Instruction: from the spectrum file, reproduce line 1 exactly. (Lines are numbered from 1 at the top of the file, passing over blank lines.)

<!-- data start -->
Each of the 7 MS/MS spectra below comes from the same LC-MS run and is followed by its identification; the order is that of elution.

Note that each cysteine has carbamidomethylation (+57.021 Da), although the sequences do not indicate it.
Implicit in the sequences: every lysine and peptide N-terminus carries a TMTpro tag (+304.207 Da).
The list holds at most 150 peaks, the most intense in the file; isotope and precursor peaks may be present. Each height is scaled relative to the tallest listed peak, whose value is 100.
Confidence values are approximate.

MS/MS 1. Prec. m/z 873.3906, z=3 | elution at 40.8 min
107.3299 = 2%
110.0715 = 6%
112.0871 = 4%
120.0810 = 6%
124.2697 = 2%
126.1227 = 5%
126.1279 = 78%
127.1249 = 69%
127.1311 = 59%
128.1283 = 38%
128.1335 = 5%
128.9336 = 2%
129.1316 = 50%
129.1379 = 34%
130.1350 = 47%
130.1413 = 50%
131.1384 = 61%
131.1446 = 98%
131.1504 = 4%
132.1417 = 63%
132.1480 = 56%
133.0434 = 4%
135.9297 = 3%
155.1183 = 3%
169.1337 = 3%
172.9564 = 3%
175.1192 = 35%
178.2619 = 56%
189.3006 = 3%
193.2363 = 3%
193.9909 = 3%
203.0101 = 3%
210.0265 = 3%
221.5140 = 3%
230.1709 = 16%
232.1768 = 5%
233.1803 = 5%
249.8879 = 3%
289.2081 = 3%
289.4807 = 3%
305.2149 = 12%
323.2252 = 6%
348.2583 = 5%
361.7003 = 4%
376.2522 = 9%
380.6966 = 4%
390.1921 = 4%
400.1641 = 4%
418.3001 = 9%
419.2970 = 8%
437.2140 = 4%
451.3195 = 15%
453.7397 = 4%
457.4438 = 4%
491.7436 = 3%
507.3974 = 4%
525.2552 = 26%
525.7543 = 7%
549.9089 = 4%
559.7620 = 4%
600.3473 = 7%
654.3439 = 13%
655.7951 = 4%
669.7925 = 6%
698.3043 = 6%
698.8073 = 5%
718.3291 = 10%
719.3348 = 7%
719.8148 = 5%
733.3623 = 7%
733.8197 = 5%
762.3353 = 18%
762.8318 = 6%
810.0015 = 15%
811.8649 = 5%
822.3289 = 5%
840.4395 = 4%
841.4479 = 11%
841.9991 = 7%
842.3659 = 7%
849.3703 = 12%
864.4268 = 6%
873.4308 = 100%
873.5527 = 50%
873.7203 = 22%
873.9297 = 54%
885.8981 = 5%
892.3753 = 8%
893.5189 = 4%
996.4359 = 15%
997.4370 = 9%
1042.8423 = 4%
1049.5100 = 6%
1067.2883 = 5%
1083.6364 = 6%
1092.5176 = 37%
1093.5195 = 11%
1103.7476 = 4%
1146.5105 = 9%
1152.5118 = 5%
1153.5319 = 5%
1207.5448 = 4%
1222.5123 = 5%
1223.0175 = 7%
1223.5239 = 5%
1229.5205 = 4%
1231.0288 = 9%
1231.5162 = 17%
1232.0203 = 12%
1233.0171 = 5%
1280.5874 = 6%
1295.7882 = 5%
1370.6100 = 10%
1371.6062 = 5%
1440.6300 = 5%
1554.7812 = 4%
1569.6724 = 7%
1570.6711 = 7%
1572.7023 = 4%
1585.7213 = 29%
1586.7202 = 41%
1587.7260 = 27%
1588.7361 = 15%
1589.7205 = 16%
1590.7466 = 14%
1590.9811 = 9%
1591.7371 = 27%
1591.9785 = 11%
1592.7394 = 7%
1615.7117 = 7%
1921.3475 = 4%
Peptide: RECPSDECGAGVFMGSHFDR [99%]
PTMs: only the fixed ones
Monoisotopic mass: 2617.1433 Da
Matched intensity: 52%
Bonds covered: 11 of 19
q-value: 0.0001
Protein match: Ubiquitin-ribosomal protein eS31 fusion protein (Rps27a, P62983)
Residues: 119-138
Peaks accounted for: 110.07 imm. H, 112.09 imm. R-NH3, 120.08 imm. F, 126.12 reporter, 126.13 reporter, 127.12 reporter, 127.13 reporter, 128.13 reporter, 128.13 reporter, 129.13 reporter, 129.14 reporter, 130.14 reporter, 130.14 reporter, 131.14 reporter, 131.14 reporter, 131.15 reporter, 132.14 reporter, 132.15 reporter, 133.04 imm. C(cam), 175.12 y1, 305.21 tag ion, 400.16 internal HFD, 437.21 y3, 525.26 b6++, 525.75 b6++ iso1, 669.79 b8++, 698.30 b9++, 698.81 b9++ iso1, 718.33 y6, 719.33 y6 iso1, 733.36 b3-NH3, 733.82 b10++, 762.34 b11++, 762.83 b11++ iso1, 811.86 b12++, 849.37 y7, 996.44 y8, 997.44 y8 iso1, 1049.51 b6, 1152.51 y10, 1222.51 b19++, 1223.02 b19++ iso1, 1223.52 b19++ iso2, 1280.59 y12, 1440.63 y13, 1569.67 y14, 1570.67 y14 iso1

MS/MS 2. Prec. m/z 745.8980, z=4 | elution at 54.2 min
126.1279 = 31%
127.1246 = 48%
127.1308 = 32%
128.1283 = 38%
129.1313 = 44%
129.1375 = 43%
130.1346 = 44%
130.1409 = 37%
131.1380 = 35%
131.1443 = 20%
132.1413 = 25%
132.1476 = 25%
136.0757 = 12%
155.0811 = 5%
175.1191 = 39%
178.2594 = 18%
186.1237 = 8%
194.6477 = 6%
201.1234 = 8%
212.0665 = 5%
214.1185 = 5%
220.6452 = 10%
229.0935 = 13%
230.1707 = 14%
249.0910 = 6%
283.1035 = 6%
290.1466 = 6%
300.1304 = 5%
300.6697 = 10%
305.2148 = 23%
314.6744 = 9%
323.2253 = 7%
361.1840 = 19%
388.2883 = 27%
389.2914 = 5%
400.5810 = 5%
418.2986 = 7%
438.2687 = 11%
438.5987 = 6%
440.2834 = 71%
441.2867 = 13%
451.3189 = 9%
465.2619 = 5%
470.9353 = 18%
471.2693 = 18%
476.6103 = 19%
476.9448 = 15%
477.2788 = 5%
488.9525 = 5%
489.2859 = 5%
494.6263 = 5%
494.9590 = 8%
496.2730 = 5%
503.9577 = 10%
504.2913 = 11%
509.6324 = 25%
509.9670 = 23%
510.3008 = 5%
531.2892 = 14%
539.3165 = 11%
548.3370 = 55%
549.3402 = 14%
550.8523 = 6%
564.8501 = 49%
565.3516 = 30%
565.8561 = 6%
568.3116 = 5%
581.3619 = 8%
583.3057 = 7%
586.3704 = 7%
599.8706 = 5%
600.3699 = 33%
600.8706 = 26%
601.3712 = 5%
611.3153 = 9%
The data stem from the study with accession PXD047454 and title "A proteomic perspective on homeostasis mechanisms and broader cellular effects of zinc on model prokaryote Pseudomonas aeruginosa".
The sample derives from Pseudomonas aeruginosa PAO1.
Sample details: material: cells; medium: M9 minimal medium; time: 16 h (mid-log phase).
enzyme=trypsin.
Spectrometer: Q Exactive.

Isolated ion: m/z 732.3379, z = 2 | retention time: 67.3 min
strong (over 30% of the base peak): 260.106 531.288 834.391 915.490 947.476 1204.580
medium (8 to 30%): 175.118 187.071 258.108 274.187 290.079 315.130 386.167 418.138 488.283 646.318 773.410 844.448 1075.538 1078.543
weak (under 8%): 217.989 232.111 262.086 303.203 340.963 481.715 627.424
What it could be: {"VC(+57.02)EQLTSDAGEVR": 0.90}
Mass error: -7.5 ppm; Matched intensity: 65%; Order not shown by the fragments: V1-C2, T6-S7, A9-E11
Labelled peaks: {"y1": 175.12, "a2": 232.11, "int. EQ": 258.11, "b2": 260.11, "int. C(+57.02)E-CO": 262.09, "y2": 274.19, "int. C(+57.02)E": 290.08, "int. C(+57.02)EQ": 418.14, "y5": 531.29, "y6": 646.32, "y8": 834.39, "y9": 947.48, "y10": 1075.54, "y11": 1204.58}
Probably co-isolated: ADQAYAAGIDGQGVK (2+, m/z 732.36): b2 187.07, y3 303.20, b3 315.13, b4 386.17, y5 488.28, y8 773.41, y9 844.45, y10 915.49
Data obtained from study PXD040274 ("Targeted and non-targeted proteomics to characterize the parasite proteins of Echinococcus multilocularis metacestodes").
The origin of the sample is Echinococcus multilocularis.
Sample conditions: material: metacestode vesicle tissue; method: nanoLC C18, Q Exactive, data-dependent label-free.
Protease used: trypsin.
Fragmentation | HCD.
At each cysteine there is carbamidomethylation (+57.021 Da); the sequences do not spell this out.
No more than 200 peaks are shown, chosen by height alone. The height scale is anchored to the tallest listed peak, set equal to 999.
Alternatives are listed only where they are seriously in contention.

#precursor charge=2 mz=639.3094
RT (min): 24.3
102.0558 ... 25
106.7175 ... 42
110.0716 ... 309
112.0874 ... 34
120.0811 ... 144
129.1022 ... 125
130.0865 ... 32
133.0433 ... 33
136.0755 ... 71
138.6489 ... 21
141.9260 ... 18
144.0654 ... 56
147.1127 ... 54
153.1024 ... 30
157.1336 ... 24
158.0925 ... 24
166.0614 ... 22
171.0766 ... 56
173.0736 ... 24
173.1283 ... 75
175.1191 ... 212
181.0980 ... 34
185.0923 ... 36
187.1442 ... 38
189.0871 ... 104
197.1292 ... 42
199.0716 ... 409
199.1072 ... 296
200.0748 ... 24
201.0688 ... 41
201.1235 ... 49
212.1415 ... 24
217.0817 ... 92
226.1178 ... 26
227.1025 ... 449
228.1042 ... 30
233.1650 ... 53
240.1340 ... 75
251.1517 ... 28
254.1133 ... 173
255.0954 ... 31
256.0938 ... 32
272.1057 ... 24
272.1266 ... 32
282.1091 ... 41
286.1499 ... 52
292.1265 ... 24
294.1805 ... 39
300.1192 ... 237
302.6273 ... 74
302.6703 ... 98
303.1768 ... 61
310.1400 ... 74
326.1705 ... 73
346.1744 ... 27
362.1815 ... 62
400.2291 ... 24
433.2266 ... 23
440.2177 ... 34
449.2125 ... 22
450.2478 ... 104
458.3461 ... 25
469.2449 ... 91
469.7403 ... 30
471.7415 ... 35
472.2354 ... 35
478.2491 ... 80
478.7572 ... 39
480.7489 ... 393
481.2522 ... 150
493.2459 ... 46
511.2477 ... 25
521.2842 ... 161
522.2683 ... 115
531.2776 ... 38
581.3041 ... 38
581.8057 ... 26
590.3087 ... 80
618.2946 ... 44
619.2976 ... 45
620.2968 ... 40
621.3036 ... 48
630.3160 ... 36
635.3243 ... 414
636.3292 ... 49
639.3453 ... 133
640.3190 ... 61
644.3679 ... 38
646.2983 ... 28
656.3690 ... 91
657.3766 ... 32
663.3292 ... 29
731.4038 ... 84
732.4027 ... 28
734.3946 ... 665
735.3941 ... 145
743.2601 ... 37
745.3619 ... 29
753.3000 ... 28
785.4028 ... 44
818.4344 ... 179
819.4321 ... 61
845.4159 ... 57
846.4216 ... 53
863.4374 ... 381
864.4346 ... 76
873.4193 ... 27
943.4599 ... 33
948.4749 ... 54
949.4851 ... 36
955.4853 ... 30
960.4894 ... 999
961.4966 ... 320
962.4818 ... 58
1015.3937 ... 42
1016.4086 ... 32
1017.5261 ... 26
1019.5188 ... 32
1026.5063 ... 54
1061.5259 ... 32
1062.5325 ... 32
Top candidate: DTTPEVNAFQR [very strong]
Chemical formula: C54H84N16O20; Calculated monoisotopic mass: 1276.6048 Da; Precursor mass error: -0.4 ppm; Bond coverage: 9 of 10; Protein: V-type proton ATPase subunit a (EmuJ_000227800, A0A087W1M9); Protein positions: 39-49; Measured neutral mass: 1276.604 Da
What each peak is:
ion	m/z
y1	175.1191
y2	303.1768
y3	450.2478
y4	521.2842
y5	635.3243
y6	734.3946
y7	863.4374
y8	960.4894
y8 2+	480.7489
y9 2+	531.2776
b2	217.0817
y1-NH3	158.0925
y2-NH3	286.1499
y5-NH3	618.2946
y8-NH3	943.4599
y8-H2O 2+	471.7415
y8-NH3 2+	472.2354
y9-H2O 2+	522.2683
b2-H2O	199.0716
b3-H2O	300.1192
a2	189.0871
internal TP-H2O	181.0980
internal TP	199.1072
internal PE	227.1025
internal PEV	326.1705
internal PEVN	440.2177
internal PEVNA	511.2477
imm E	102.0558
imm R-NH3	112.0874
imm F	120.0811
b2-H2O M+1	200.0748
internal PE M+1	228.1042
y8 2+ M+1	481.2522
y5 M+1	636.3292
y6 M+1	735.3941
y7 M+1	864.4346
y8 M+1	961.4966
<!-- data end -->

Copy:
Each of the 7 MS/MS spectra below comes from the same LC-MS run and is followed by its identification; the order is that of elution.